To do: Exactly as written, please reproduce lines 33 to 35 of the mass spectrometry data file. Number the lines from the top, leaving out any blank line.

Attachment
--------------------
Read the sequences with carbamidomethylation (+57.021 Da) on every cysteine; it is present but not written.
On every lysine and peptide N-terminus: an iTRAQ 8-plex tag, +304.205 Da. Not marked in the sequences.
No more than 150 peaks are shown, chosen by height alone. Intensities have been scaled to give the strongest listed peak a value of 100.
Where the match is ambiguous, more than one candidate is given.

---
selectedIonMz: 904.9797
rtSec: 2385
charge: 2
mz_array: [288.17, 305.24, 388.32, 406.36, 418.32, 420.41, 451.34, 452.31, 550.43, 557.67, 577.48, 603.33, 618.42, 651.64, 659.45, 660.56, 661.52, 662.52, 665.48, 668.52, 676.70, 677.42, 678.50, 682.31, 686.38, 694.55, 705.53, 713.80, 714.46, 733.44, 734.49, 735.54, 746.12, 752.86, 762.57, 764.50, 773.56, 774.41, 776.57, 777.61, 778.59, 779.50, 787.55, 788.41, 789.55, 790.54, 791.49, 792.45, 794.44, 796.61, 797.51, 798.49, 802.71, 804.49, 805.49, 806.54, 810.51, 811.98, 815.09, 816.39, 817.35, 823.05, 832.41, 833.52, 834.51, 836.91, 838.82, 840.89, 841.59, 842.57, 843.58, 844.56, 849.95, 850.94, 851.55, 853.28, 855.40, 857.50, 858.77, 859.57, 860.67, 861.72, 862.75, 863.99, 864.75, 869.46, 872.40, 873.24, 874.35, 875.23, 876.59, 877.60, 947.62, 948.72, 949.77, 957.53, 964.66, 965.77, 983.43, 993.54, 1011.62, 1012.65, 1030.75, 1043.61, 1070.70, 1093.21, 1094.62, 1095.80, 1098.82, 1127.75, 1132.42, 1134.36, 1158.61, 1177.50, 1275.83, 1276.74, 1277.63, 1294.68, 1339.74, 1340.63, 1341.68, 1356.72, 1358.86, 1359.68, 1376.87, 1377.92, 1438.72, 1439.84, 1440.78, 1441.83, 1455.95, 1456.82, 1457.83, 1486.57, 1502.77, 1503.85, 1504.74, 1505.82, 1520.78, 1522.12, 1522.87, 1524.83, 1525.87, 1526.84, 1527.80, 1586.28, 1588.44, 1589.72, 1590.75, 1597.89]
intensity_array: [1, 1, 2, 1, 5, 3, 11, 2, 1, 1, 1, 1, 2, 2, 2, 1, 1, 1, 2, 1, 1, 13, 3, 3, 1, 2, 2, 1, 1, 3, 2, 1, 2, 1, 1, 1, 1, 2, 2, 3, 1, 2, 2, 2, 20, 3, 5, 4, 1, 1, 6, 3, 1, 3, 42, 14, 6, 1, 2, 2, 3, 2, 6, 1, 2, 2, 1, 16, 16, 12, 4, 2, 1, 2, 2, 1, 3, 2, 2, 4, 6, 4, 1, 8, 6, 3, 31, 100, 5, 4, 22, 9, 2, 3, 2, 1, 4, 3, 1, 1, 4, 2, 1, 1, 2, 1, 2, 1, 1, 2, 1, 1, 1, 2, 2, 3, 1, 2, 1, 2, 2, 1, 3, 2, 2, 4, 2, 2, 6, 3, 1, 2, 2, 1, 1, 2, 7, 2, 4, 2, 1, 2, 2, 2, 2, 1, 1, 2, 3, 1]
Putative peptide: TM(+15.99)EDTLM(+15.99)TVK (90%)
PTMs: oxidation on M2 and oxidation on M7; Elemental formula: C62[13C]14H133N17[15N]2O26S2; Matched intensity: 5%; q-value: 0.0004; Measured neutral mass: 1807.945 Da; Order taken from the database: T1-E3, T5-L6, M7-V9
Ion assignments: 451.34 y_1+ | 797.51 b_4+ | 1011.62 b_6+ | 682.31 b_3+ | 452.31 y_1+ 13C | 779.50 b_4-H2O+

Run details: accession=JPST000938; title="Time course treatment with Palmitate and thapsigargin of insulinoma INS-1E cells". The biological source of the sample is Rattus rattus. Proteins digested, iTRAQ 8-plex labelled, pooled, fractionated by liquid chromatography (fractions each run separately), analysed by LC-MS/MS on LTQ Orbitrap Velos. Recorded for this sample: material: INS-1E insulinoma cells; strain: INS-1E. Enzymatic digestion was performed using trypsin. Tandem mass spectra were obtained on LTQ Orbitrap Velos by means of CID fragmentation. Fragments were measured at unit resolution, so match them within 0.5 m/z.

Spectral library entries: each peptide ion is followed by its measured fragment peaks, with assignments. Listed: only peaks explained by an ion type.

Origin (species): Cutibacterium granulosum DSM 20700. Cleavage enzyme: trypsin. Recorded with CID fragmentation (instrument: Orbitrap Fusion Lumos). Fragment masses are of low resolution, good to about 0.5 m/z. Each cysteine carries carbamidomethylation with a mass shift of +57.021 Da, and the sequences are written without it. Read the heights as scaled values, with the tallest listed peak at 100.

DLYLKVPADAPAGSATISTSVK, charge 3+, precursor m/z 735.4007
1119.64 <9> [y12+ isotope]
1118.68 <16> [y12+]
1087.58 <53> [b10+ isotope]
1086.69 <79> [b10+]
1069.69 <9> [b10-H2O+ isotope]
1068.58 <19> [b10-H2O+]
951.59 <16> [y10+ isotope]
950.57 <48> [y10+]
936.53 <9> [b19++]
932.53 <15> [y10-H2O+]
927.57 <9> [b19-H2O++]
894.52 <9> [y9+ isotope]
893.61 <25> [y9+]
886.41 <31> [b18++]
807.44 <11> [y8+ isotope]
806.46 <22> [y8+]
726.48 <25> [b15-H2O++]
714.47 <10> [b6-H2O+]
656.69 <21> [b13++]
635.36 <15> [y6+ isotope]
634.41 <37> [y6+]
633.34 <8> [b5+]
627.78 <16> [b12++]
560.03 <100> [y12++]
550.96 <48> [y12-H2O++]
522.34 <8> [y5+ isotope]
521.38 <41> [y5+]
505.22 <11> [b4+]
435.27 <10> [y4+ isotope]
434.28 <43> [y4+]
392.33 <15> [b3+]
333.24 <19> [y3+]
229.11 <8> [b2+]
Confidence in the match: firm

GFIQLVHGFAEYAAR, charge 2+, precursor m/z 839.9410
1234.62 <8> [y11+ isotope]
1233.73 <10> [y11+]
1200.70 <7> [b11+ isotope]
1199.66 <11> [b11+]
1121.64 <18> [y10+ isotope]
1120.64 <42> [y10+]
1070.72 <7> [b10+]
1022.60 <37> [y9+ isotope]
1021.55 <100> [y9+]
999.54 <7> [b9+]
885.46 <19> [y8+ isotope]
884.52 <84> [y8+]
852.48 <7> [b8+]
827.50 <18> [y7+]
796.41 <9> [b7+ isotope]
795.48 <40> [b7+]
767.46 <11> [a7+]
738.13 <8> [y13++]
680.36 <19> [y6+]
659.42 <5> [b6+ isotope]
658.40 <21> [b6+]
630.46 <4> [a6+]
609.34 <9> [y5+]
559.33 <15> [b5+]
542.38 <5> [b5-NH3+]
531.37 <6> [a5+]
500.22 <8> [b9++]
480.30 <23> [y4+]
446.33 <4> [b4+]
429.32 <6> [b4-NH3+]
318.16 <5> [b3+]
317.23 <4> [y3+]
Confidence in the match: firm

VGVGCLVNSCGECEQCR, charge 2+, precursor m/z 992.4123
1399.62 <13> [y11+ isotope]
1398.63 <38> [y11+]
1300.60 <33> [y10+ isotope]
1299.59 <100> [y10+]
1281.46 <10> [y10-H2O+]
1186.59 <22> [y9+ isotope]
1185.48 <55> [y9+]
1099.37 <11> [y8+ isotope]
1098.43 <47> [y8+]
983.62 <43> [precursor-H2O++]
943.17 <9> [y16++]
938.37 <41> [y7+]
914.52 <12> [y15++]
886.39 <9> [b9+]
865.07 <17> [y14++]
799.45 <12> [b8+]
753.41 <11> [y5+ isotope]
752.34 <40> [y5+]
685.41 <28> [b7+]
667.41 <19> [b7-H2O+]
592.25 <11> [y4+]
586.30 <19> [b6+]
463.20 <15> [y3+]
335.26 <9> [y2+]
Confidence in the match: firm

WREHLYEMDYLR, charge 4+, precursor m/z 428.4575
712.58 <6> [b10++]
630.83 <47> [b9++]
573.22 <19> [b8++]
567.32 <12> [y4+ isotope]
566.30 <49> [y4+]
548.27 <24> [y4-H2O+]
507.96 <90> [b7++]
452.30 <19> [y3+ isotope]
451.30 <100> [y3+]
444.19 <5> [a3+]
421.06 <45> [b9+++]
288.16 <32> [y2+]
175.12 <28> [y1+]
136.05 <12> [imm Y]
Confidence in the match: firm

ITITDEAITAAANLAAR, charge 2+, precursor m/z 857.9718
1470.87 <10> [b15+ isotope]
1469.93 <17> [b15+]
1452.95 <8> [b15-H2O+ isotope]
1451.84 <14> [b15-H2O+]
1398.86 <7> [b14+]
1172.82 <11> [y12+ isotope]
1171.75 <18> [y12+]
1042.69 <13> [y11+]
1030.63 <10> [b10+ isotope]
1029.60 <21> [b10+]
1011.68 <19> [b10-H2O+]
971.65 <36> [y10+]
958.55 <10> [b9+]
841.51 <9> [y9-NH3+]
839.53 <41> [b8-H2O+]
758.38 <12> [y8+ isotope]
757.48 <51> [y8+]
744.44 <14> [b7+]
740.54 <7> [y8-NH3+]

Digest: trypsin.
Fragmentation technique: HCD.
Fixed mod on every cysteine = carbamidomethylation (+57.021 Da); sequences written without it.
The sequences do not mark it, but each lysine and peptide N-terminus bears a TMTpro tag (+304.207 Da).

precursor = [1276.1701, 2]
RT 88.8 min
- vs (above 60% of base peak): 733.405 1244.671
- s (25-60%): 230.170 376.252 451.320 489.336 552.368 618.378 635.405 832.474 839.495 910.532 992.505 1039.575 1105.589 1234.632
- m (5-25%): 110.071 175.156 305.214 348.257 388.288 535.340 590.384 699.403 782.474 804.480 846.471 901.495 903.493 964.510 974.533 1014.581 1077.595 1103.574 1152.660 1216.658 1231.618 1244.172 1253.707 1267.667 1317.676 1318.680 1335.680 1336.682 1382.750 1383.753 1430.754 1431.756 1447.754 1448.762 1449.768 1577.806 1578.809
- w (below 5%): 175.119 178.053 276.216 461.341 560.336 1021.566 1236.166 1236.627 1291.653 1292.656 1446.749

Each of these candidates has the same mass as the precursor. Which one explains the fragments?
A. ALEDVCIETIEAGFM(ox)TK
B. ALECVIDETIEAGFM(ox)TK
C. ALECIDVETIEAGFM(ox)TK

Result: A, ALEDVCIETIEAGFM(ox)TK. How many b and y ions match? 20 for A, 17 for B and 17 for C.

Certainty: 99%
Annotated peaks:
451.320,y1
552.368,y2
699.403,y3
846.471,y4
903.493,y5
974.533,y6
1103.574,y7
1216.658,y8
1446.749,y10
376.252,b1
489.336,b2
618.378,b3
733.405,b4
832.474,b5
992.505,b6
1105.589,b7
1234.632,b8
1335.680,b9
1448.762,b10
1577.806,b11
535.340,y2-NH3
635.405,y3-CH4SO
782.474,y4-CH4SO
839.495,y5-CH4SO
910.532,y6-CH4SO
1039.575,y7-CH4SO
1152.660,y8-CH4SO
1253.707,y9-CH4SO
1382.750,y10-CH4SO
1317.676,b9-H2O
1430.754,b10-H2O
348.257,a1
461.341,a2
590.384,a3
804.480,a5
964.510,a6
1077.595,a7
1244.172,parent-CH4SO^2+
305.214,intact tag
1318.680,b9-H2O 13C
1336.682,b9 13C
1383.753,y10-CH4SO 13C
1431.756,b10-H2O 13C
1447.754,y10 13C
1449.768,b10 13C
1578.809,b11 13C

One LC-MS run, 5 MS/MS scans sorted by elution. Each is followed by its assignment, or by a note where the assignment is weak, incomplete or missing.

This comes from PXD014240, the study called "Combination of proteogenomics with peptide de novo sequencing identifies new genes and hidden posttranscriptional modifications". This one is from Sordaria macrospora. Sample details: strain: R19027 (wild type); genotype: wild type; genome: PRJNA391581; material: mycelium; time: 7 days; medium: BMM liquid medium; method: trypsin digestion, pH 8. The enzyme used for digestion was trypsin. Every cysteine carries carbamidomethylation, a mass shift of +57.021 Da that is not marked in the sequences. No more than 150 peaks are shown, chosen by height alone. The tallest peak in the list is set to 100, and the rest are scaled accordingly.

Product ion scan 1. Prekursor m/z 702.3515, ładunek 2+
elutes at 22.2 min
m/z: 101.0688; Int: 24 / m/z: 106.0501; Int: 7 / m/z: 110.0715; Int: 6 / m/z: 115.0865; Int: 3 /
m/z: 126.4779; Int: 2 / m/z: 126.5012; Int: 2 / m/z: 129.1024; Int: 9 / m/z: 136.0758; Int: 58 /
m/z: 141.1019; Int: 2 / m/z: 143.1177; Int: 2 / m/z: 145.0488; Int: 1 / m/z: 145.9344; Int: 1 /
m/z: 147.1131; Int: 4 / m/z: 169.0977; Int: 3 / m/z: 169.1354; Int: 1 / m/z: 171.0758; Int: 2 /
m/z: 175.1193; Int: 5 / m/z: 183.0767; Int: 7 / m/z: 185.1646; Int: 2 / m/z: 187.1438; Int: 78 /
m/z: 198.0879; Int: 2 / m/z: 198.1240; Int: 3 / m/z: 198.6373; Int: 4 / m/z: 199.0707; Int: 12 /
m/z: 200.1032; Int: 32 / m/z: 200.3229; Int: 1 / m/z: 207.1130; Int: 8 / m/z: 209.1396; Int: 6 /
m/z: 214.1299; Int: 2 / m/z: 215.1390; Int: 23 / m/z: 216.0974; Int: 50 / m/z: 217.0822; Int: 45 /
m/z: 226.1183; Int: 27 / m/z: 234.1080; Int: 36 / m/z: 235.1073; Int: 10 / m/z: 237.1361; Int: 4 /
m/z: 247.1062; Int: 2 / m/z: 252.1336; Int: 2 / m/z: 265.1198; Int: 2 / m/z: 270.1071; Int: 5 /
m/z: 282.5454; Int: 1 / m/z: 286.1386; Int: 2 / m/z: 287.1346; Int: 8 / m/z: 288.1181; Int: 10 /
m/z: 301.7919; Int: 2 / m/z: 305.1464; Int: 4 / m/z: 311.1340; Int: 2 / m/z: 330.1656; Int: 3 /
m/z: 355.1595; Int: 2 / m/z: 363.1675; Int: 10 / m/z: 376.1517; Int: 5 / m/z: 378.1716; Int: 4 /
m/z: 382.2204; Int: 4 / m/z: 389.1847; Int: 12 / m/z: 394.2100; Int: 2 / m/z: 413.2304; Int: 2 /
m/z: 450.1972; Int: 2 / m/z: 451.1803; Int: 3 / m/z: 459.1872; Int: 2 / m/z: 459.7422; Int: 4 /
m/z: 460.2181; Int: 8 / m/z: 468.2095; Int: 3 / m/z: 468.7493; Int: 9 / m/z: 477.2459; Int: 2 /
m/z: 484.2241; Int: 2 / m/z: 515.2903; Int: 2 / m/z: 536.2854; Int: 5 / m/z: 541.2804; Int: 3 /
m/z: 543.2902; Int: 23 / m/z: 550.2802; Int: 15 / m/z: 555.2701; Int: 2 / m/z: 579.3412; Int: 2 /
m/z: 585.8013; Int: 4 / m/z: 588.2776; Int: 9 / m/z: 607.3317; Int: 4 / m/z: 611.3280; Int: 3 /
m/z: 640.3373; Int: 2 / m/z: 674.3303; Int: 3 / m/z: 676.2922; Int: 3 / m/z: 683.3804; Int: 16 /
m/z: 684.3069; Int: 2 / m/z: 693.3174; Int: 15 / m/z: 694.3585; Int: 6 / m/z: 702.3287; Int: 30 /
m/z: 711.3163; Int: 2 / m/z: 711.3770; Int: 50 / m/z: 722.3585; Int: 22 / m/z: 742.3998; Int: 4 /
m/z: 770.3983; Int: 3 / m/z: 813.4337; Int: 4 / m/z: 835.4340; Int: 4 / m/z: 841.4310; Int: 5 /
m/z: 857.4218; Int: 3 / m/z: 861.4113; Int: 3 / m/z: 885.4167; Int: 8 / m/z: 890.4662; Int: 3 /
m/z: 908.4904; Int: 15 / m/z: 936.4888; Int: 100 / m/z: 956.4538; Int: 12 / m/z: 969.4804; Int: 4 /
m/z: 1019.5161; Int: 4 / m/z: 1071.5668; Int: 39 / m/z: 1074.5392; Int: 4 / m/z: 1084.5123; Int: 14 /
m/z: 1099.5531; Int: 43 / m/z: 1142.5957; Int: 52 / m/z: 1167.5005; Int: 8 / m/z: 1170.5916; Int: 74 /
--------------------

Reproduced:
806.46 <22> [y8+]
726.48 <25> [b15-H2O++]
714.47 <10> [b6-H2O+]